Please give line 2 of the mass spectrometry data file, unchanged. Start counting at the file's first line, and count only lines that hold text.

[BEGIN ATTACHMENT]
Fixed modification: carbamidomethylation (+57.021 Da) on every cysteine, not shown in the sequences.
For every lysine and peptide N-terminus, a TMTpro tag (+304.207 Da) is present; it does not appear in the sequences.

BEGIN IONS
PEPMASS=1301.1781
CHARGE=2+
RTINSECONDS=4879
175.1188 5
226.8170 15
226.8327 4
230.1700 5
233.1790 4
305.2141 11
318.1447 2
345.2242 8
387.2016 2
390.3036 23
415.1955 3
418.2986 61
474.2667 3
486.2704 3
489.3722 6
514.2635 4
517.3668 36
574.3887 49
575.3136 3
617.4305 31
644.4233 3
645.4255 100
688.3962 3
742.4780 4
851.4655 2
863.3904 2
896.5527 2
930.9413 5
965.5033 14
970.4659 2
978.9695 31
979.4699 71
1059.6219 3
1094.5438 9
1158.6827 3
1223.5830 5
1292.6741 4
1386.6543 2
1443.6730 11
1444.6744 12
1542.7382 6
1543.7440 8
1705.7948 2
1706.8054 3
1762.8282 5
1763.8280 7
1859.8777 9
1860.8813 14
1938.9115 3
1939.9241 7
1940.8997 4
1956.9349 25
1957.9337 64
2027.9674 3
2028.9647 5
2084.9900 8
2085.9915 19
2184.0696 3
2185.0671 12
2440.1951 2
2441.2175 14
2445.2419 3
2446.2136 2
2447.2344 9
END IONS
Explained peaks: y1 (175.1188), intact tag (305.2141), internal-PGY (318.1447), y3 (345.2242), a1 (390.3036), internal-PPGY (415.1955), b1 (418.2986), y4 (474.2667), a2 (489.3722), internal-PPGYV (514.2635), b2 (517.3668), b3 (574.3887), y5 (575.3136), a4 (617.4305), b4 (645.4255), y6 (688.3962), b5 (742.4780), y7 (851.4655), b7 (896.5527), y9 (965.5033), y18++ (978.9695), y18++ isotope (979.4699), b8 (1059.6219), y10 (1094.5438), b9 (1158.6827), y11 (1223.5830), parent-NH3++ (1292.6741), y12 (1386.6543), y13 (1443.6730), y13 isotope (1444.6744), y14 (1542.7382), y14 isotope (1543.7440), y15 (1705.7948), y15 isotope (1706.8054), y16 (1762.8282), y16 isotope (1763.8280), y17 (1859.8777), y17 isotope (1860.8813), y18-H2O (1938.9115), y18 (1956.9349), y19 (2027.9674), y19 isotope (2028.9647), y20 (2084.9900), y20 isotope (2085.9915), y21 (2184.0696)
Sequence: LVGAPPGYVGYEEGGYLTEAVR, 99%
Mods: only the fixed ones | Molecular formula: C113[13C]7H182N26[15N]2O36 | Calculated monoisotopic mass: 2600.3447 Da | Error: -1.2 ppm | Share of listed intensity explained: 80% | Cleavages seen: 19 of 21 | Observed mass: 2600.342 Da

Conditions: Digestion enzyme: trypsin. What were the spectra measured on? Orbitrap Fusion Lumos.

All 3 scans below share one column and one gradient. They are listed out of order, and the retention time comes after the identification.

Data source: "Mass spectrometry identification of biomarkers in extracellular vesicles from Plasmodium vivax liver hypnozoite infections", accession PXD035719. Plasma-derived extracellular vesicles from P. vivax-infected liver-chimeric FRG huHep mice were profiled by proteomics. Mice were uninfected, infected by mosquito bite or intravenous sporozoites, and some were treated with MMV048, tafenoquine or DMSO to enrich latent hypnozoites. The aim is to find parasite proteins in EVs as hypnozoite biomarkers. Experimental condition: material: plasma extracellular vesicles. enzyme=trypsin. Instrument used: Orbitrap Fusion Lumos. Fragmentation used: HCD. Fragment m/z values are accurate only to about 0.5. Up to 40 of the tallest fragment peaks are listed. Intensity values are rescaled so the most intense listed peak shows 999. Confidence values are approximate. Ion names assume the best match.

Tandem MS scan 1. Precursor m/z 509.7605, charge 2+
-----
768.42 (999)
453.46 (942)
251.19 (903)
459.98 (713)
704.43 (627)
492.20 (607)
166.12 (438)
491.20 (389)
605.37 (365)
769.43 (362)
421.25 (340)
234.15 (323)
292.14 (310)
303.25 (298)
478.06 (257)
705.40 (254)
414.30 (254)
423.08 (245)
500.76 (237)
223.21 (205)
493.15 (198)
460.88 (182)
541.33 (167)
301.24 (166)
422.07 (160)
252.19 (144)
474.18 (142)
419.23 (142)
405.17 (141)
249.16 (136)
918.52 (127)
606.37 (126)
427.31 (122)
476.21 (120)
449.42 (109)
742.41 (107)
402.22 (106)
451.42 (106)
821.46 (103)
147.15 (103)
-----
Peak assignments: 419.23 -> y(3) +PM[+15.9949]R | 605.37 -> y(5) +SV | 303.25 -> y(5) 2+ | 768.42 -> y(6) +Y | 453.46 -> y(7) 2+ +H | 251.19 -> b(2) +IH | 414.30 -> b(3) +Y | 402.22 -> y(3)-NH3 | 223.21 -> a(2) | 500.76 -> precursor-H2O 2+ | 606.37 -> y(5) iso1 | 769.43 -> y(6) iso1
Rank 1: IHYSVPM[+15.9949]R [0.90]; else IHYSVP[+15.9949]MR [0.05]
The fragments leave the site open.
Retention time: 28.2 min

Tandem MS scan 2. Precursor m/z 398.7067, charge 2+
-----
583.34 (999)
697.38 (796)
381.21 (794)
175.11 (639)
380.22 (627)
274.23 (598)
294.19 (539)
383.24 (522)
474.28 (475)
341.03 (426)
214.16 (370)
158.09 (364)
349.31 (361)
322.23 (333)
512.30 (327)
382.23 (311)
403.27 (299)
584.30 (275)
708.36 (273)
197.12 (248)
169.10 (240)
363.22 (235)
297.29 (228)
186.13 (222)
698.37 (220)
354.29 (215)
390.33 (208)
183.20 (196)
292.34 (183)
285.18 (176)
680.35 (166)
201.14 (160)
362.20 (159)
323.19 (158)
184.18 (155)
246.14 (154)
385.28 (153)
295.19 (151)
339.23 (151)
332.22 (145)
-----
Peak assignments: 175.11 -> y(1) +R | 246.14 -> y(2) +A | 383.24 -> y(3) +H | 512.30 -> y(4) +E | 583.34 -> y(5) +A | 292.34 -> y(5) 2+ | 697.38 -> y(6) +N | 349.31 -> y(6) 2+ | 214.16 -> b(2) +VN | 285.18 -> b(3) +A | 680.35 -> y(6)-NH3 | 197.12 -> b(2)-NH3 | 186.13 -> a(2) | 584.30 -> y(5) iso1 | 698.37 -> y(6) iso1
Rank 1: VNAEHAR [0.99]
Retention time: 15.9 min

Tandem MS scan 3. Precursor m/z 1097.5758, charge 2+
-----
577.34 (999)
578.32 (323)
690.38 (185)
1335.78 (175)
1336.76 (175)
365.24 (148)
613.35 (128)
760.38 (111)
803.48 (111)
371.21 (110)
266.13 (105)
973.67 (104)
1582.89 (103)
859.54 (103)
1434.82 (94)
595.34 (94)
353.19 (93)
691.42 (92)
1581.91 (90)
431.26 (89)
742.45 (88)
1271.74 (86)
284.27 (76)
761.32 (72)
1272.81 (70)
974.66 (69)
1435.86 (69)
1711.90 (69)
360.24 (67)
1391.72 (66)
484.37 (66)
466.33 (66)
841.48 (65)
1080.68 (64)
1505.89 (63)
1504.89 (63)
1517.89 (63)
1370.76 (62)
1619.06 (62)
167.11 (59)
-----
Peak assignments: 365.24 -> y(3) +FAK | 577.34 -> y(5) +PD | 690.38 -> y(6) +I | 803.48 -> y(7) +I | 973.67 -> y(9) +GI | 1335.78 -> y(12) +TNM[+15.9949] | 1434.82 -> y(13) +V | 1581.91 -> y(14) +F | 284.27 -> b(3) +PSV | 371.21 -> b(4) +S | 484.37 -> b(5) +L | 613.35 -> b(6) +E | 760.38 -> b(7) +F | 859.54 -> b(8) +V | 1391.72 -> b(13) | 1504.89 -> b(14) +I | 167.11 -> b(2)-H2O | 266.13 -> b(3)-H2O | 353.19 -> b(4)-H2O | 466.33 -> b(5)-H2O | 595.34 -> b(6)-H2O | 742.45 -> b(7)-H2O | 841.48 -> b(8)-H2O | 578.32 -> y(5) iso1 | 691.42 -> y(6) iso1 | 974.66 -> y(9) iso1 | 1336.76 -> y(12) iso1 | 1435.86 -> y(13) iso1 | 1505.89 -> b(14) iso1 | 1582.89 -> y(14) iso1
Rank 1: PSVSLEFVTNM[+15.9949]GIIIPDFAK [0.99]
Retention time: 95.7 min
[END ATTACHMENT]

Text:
For every lysine and peptide N-terminus, a TMTpro tag (+304.207 Da) is present; it does not appear in the sequences.